The COVID-19 pandemic provides Nigeria with a good opportunity to work towards protecting its farming and food systems from being destroyed by agricultural genetic engineering promoters.
Nnimmo Bassey, an environmental expert and nature advocate made the assertion at an online dialogue which x-rayed Nigeria’s Food and Farming Systems during and post COVID-19 Era.
The advocate says his conclusions on Nigeria’s food systems follows the advent of the coronavirus pandemic currently wreaking havoc across the world.
He said the negative impact of COVID-19 on the health of many Nigerian patients could have been less if their immune system was not already compromised, he, however, says an immune system can only be boosted when individuals connect with nature, eat natural foods devoid of chemicals and shore up resistance to diseases.
‘‘COVID-19 is an opportunistic disease that takes advantage of a compromised system and eating unwholesome foods grown with chemicals undermines the immune system leaving people vulnerable to diseases like coronavirus’’
The advocate who lamented the advent of industrial agriculture, says the pursuit of profit has eaten away the world’s natural habitat displacing both human and animal species.
‘‘Those animals are natural host to pathogens and these pathogens are harmful to humans and if we don’t stop interfering with biodiversity and with nature we will continue to have pandemics’’
‘‘Industrial Agriculture causes 80% of the deforestation in the world, promotes land grabs, displaces communities and family farmers, what we think is producing food for us is actually displacing people destroying livelihoods and causing problems in the world’’.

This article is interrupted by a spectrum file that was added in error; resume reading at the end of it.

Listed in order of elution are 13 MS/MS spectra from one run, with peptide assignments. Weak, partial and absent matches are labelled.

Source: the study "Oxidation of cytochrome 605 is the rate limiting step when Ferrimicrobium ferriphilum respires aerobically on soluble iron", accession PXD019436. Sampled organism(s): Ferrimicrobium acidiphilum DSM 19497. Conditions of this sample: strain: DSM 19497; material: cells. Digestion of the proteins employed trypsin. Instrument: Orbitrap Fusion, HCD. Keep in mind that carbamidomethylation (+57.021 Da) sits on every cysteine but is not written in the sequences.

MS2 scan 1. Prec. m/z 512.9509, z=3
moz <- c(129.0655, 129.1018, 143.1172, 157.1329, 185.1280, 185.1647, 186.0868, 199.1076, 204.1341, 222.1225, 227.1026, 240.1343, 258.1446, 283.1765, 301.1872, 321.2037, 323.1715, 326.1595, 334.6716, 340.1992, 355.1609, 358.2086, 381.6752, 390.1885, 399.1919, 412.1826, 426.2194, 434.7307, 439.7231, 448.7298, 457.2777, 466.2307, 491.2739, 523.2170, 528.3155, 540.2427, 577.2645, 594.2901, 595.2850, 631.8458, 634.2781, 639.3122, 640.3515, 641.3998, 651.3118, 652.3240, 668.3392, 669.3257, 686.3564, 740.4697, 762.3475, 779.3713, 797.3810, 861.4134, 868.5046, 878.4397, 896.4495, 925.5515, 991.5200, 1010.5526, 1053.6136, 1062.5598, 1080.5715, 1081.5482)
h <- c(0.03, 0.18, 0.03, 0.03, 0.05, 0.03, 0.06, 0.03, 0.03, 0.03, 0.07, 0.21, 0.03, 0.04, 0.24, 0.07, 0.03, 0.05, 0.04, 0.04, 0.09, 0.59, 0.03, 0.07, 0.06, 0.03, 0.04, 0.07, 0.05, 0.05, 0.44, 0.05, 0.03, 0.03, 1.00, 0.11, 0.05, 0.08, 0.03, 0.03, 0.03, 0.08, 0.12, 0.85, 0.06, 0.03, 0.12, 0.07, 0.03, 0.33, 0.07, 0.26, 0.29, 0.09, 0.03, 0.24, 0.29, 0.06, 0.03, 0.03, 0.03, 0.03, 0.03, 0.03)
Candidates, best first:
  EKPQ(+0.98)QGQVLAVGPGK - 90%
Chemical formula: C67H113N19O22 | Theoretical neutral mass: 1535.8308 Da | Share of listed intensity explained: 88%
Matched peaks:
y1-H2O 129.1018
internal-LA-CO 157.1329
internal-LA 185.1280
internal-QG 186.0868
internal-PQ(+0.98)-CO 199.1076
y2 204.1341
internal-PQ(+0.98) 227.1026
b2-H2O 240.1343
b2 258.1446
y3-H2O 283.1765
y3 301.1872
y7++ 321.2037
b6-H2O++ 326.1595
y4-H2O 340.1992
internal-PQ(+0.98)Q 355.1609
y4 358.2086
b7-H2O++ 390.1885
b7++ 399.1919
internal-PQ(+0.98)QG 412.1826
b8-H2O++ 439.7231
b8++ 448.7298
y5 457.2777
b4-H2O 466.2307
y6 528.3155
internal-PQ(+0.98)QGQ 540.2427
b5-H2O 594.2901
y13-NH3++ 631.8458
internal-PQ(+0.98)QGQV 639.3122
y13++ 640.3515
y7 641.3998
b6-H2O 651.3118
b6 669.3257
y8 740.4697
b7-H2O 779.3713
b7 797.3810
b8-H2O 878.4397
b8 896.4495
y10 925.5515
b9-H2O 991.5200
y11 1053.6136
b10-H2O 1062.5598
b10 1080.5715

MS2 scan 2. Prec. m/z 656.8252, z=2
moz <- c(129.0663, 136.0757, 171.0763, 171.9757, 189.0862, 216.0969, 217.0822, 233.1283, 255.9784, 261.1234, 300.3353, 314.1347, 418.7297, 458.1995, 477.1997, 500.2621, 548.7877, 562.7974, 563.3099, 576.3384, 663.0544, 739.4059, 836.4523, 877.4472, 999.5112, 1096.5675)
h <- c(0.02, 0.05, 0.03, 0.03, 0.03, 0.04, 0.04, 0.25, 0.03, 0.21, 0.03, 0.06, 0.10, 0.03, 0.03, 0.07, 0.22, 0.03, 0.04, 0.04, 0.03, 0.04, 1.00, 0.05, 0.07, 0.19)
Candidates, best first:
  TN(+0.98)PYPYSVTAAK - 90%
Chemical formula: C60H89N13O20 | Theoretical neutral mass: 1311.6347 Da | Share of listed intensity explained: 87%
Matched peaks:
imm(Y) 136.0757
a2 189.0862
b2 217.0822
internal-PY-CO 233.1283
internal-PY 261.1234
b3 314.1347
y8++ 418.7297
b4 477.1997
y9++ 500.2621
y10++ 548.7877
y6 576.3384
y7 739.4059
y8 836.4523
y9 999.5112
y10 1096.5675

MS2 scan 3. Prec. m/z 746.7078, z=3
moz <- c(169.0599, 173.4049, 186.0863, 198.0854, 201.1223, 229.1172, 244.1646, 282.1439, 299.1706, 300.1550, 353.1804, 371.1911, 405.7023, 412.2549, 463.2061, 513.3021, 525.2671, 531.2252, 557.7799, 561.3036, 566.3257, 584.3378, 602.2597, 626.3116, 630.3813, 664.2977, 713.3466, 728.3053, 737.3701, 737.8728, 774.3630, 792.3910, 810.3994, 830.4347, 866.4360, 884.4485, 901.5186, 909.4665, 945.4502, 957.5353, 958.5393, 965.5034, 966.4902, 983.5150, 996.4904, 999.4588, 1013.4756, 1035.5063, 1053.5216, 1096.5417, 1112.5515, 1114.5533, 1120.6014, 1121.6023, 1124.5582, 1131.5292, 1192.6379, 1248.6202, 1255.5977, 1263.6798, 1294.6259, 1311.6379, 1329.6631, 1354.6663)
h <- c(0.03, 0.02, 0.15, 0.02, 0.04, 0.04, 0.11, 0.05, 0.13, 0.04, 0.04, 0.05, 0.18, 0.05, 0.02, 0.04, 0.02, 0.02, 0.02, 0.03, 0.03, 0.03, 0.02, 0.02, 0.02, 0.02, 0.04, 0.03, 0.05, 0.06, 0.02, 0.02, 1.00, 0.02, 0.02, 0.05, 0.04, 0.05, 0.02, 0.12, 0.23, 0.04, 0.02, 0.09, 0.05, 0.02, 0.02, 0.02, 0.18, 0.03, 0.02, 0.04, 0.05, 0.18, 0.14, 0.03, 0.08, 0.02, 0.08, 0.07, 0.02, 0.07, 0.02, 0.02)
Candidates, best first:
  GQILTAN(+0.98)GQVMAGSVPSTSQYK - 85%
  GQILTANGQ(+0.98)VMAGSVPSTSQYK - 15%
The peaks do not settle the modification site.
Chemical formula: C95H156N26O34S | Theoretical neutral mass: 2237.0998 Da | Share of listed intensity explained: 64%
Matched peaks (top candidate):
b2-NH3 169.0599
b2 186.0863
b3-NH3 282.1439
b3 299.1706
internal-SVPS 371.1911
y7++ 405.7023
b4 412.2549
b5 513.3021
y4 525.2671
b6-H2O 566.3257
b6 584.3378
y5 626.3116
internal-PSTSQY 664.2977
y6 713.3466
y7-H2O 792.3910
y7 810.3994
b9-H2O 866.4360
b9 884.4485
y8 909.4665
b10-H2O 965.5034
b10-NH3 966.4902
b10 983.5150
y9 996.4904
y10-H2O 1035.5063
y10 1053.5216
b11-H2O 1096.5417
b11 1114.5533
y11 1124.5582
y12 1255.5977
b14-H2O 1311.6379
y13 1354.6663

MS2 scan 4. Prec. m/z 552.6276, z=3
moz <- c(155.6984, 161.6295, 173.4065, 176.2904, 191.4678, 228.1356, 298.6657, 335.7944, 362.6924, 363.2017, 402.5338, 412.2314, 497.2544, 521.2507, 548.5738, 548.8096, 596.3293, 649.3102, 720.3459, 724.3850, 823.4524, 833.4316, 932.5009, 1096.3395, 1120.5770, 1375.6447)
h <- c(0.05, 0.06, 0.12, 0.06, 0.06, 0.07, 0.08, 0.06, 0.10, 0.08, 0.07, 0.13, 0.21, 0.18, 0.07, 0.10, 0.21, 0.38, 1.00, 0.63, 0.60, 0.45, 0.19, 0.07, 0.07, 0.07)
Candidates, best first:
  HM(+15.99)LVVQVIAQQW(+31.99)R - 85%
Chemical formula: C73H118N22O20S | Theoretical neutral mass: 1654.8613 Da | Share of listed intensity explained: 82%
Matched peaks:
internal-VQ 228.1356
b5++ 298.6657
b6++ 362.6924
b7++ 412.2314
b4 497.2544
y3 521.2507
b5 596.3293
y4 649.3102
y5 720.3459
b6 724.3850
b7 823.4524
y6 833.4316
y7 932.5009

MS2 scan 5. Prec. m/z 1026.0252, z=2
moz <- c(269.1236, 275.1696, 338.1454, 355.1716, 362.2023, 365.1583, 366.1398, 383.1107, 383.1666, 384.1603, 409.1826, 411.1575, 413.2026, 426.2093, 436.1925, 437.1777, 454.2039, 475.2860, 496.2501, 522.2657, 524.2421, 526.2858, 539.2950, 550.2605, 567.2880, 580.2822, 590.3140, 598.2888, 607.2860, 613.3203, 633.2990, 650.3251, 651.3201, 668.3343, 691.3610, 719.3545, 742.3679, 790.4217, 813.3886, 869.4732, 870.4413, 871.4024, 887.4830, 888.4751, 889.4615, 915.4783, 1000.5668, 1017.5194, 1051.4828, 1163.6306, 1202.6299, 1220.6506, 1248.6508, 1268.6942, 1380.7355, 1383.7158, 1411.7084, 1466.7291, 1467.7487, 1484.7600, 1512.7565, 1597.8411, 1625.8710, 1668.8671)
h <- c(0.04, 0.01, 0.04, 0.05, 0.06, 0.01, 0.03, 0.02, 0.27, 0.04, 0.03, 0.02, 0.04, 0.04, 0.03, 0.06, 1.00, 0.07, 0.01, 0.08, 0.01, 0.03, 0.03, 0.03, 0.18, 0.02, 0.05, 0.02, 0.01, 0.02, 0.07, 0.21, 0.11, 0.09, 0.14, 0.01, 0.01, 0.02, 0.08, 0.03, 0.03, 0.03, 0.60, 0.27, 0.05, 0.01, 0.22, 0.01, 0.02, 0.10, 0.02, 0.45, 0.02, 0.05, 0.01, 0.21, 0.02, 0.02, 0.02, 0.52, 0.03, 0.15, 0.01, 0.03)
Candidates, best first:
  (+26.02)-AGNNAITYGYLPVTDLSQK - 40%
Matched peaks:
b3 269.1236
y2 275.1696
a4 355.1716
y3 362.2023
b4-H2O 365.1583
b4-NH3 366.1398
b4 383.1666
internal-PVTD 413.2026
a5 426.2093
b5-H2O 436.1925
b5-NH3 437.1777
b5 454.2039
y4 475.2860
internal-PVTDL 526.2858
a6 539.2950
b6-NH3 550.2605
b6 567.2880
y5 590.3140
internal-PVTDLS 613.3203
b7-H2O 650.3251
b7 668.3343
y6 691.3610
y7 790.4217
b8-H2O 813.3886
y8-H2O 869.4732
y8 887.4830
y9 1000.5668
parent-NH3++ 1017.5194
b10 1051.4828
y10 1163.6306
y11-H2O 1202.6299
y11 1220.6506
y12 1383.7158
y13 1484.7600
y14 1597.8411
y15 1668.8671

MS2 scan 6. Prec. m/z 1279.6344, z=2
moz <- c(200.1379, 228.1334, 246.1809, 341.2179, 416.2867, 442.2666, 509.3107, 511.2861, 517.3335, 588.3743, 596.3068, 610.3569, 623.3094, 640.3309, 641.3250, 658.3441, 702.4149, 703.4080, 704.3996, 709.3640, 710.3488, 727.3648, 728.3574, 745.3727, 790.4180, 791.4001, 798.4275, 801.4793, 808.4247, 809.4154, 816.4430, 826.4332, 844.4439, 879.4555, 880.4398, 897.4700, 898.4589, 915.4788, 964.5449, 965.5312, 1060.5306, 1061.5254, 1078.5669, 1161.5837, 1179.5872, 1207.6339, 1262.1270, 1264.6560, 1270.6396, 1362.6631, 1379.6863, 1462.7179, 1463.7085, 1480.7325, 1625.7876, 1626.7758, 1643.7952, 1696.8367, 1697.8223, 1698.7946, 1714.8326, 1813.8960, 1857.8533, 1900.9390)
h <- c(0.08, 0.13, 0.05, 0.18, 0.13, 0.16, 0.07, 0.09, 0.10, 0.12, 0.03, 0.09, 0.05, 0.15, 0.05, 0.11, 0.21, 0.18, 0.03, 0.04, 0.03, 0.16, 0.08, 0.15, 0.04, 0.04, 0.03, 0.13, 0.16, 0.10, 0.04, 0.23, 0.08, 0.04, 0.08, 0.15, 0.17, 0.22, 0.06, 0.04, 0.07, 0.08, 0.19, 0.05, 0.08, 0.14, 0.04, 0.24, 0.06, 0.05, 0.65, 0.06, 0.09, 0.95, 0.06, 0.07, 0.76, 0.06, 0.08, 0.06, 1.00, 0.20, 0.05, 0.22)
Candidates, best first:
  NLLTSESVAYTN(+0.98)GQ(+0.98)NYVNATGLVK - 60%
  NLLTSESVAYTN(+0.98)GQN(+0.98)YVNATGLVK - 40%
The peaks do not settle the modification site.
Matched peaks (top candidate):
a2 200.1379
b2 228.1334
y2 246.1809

He said those who promote Genetically Modified Organisms undermine the need to safeguard the health of the nation because in the context of Nigeria ‘‘GMOs are not labelled and Nigerians don’t have a choice in what they eat or buy from the market’’
‘When public officers saddled with defending our biosafety refuse to see the interconnectedness between the social, economic and environmental elements of agriculture and foods then our food systems will continue to suffer’’
The environmental advocate submitted that to meet Nigeria’s food needs, maintain a healthy population, and reduce hunger, then people must go back to nature, grow crops in a sustainable manner and jettison destructive chemicals used in industrial agriculture.
An agroecologist, Million Belay of AFSA warned that Africa must make an evidence-based and coherent case for agroecology as the sustainable long-term solution for farming in the region.
According to him, agroecology increases productivity, improves health and nutrition, creates economic opportunity, ensures soil protection, increases self-reliance and addresses the much needed Sustainable Development Goals.
Meanwhile, a food expert, Jackie Ikeotuonye, in her presentation explained that closed borders and enforced lockdowns have unintentionally, reduced carbon footprints and shortened supply chains.
She explained that sustainable approaches to food production and consumption have inadvertently become the default option as COVID-19 rage.